Thursday, March 31, 2016

Don't Eat At Night: One Way to Reduce Risk of Breast Cancer Recurrence

In patients with breast cancer, a short overnight fast of less than 13 hours was associated with a 36 percent higher risk of breast cancer recurrence, according to research published online  in the Journal of the American Medical Association Oncology.

Ideal, then, would be eating dinner no later than 7 p.m. and breakfast no earlier than 8 p.m. Not the standard American model, is it? This is the second study done on night-time fasting by researchers at the University of California, San Diego School of Medicine.  

Fasting fewer hours per night was associated with significantly less sleep and higher levels of glycated hemoglobin (HbA1c), which is a measure of average blood sugar levels over a period of months. Ellevated HbA1c and poor sleeping habits have been linked to an increased risk of breast cancer. These findings corroborate a paper published in April 2015, in which researchers demonstrated that shorter overnight fasts were associated with worse blood sugar control.

“Previous research has focused on what to eat for cancer prevention, but when we eat may also matter because it appears to affect metabolic health,” said Catherine Marinac, lead author and doctoral candidate at UC San Diego Moores Cancer Center. 

The study included 2,413 non-diabetic breast cancer survivors between the age of 27 and 70 studied between 1995 and 2007, with follow up for breast cancer recurrence and mortality. Participants were 86 percent non-Hispanic white and 55 percent were college educated.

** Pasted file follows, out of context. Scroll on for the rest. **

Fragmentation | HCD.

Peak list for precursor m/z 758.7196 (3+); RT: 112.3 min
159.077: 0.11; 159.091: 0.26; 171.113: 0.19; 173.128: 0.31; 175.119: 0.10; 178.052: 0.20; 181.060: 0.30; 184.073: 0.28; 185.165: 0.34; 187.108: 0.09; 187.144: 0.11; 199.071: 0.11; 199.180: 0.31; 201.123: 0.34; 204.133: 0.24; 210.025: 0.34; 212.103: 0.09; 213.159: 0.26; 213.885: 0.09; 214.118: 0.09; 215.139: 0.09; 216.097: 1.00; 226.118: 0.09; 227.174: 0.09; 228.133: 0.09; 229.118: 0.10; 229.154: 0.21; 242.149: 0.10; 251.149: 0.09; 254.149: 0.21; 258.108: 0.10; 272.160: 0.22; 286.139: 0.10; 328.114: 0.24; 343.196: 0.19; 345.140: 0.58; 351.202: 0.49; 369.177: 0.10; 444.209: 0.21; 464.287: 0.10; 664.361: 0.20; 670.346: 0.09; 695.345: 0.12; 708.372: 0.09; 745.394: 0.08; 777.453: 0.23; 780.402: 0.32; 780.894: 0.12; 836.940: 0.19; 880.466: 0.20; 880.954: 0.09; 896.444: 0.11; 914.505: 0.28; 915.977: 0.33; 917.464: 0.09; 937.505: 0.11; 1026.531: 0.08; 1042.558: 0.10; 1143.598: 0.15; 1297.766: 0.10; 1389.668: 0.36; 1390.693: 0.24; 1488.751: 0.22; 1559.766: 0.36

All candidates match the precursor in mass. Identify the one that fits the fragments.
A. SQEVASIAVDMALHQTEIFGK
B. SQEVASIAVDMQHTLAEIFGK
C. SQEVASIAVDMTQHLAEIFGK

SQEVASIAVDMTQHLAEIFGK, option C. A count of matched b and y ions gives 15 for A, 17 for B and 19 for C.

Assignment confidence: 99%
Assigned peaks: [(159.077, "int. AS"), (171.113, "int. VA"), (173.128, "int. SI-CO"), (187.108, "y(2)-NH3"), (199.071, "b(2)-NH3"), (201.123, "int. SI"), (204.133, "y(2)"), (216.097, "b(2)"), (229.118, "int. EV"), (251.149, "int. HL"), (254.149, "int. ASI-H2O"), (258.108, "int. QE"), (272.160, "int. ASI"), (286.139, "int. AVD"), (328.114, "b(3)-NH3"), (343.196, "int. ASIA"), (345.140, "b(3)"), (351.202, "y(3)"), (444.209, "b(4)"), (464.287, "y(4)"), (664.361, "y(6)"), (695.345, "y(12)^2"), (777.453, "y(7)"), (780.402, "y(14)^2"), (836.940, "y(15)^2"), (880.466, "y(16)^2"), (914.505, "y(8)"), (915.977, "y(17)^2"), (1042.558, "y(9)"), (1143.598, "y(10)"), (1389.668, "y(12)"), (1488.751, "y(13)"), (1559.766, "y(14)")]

“If future trials confirm that habitual prolonged nightly fasting improves metabolic health, this would be an important discovery in prevention that could reduce the risk of cancers, type 2 diabetes, and cardiovascular disease,” said Ruth Patterson, PhD, senior author and leader of the cancer prevention program at Moores Cancer Center.

Source: News release from University of California, San Diego School of Medicine.

Wednesday, March 16, 2016

Four Distinct Subtypes of TNBC

A study just published in Breast Cancer Research caught my eye because it provided additional perspective on why some TNBC tumors are so much more aggressive than others. Earlier research has shown that there are different forms of TNBC, but the classification in this particular study seemed a little clearer and more straightforward. Plus, the entire publication is easily accessible.

The gist of the recent research is that, as has been obvious for some time, basal-like TNBC tumors are the most likely to be aggressive. But there has been a lot of confusion just about everywhere on whether or not all TNBC tumors are basal-like. They are not, and this study shows how and why, and breaks TNBC into four different subtypes. It also might show why some TNBC tumors react to androgen therapy.

The report is pretty easy to track, so take some time to noodle it. The essential nugget, though, comes in the Results section of the Abstract:

All of the 165 TNBC tumors were classified into four distinct clusters, including an immunomodulatory subtype (IM), a luminal androgen receptor subtype (LAR), a mesenchymal-like subtype (MES) and a basal-like and immune suppressed (BLIS) subtype. The IM subtype had high expressions of immune cell signaling and cytokine signaling genes. The LAR subtype was characterized by androgen receptor signaling. The MES subtype was enriched with growth factor signaling pathways. The BLIS subtype was characterized by down-regulation of immune response genes, activation of cell cycle, and DNA repair. Patients in this subtype experienced worse recurrence-free survival than others (log rank test, P = 0.045). Subtype-specific lncRNAs were identified, and their possible biological functions were predicted using co-expression network analyses.

Read more about triple-negative breast cancer in my book, Surviving Triple-Negative Breast Cancer.  Want more content on this page? Make a donation. Just click the Donate button on the link on the right hand column of the blog.